Is Barclays PLC Still A Buy After The 2013 FTSE Bull Run?


2013 has been the year in which even the most hardened stock market bears have admitted that we’re in a five-year bull market — and it’s not over yet.

Although the FTSE 100 has slipped back from the five-year high of 6,875 it reached in May, it is still up 6.9% this year, and is 50% higher than it was five years ago. As Christmas approaches, I’ve been asking whether popular stocks like Barclays (LSE: BARC) (NYSE: BCS.US) still offer good value, after five years of market gains.

Back to basics

Barclays’ share price has fallen by 8.8% this year, but it’s up by a FTSE-beating 69% on five years ago, despite a litany of scandals, fines and regulatory threats.

Billionaire investor Warren Buffett says that one of the most important lessons he learned from value investing pioneer Ben Graham, is that “price is what you pay, value is what you get”.

Buffett made some shrewd and successful investments in banks in the wake of the financial crisis, and as potential buyers of Barclays, our job is to forget historic price movements and look at what we can buy for our money today:

Ratio Value
Trailing twelve month P/E 9.9
Trailing dividend yield 2.5%
Cost to income ratio 66%
Net interest margin 1.8%
Price to tangible book ratio 0.86

Barclays’ looks pretty cheap on these measures, in my view, although there are some weaknesses. Barclays’ net interest margin of 1.8% is substantially lower than other UK-listed banks, which average 2.2%.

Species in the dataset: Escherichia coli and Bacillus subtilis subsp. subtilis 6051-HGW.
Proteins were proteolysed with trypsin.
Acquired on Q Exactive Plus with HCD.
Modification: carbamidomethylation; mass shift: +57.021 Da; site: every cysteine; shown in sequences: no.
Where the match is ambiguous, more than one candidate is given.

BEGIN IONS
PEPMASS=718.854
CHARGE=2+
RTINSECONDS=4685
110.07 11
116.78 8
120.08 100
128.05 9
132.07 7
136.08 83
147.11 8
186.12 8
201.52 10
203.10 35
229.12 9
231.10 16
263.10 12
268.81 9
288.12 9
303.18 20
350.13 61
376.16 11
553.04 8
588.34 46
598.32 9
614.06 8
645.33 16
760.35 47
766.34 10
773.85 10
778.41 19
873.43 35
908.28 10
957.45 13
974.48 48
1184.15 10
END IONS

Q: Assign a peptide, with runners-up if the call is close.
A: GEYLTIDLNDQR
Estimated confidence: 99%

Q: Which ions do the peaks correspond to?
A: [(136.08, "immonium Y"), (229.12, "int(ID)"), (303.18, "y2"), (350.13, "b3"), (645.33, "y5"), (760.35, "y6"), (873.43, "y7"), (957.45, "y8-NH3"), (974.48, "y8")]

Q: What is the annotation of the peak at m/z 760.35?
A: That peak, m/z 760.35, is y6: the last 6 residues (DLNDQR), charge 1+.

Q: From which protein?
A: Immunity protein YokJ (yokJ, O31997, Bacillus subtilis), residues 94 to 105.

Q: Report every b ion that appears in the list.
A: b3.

Barclays’ discount to its tangible asset value is also a risk factor, as it suggests that market fears further bad debts that have not yet been uncovered. However, this discount also offers potential upside for investors brave enough to buy at this price — once the market is satisfied there is no more bad news, there will be no discount, either.

Overall, I think that Barclays’ low P/E and rising yield are sufficiently attractive to offset the risk of further asset write-downs, especially following Barclays’ rights issue earlier this year, which significantly strengthened its balance sheet.

Shareholders could profit in 2014

Next year could be the year that Barclays starts to come good. Forecasts are bullish and analysts are expecting significant dividend growth, in-line with the firm’s stated policy. The result is that Barclays’ shares look very cheap, based on the latest forecasts:

2014 Forecasts Value
Price to earnings (P/E) 8.3
Dividend yield 4.2%
Earnings growth 19.1%
P/E  to earnings growth (PEG) 0.4

You could almost argue that these figures look too good to be true: will Barclays really be able to deliver on these extremely attractive numbers?

Ultimately, it's your decision, but to help you decide, I'd like to suggest you take a closer look at a brand new special report, "The Motley Fool's Guide To Investing in Banks". The report looks at six key valuation ratios for the UK's five listed banks, and uncovers some revealing data.

Did you know, for example, that Barclays' has the second-highest cost-to-income ratio of all five UK-listed banks? Cutting costs could drive a big leap in profits for Barclays.

To learn more, just click here to download your free copy of this special report today.

> Roland does not own shares in Barclays.